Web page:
Brandon Lewis appears to rule out Border poll

Brandon Lewis Appears To Rule Out Border Poll Brandon Lewis Appears To Rule Out Border Poll
The Northern Ireland Secretary suggested the prospect of a Sinn Féin first minister was ‘significant’ but said the nationalist vote did not rise. Photo: PA Images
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By Rebecca Black, PA

The Northern Ireland Secretary has appeared to rule out calling a border poll in the immediate aftermath of an historic Stormont election.

Sinn Féin became the first nationalist or republican party to become the largest in the Northern Ireland Assembly with 27 seats, ahead of the DUP on 25.

There was also a significant surge in support for Alliance who are now the third-largest party at Stormont with 17 seats.

Secretary of State Brandon Lewis appears on BBC Northern Ireland’s Sunday Politics programme. (BBC/PA)

Sinn Féin can now nominate a first minister who will be the first from a nationalist or republican party.

However, they cannot do so under the current rules unless the DUP nominate a deputy first minister to serve alongside in the joint top office.

(PA Graphics)

The Secretary of State has the power to call a Border poll.

Brandon Lewis was questioned on BBC Northern Ireland’s Sunday Politics programme on the criteria for him calling a Border poll.


He responded by saying the nationalist vote has not gone up, and the unionist vote remains higher.

(PA Graphics)

“Sinn Féin haven’t gained seats, we haven’t seen a growth in the nationalist vote and indeed the unionist vote is still larger and the number of seats held by unionist parties is still larger,” he said.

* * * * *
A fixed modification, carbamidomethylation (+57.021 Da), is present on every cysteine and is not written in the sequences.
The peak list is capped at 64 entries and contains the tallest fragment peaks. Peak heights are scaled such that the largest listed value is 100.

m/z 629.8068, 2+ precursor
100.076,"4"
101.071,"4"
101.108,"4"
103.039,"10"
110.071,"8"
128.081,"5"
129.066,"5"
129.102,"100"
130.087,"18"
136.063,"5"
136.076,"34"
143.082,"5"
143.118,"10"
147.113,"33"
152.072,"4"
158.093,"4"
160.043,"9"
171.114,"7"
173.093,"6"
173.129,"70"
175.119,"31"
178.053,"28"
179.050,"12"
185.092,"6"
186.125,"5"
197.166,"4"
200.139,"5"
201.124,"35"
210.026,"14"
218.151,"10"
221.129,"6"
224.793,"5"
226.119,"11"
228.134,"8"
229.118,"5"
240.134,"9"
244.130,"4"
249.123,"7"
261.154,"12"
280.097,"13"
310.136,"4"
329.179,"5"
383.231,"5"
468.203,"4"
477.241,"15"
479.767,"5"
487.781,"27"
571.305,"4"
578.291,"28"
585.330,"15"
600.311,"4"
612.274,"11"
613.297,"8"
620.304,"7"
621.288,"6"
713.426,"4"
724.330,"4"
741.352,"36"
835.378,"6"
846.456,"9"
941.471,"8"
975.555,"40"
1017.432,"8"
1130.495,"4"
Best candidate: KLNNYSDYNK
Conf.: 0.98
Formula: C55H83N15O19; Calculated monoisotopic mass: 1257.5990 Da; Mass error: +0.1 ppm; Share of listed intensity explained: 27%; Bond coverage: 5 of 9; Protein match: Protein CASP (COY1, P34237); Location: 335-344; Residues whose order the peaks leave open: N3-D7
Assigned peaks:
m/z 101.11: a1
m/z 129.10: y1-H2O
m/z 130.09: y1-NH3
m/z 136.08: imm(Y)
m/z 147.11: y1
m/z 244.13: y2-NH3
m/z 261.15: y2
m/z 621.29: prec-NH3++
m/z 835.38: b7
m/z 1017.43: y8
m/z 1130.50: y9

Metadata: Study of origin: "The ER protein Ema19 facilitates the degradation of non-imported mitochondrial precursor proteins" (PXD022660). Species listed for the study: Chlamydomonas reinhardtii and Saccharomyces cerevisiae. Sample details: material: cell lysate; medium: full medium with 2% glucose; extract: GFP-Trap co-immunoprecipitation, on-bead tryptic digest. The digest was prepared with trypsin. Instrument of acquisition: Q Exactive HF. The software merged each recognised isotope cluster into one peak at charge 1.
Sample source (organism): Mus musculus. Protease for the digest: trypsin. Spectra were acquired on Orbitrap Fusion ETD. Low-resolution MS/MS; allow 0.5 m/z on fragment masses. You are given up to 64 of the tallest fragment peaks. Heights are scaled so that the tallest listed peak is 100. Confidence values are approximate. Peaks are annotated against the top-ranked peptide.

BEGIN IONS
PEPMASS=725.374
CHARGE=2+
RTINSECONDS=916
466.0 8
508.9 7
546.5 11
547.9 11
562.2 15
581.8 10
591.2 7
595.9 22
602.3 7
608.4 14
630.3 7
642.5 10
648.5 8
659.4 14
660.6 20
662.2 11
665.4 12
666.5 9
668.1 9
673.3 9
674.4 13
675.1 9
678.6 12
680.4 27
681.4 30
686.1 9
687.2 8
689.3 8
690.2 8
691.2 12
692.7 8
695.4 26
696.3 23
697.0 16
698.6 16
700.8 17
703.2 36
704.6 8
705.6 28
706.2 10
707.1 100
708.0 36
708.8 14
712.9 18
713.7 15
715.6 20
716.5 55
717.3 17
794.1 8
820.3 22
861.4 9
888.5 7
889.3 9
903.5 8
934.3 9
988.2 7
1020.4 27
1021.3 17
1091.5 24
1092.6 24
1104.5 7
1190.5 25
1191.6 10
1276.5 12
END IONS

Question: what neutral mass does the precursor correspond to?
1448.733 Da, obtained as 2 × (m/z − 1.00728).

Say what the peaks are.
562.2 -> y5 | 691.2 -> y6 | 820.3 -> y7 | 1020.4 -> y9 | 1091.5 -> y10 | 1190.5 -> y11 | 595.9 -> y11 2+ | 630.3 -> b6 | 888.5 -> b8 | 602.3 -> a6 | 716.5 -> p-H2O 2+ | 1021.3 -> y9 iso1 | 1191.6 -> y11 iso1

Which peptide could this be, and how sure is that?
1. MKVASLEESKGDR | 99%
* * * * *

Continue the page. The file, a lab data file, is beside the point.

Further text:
“I think the focus at the moment quite rightly is on getting Stormont back up and running, getting the money that is moving from the UK government to Northern Ireland out to people in Northern Ireland, so we can move forward on domestic issues, get the healthcare reform that people want to see, and we want to get the protocol resolved for everyone in Northern Ireland.”

Sinn Féin vice-president Michelle O’Neill who could become Northern Ireland’s first first minister from a nationalist party. (Liam McBurney/PA)

He described the prospect of the first nationalist first minister as a “significant moment for Northern Ireland”.

“I think it’s an important moment to show that everyone can work together regardless of who is first and deputy first minister, that’s what democracy is about and why it’s important,” he said.

“It’s been also significant seeing that shift and that move for people who have been voting for the Alliance Party over the last few days.”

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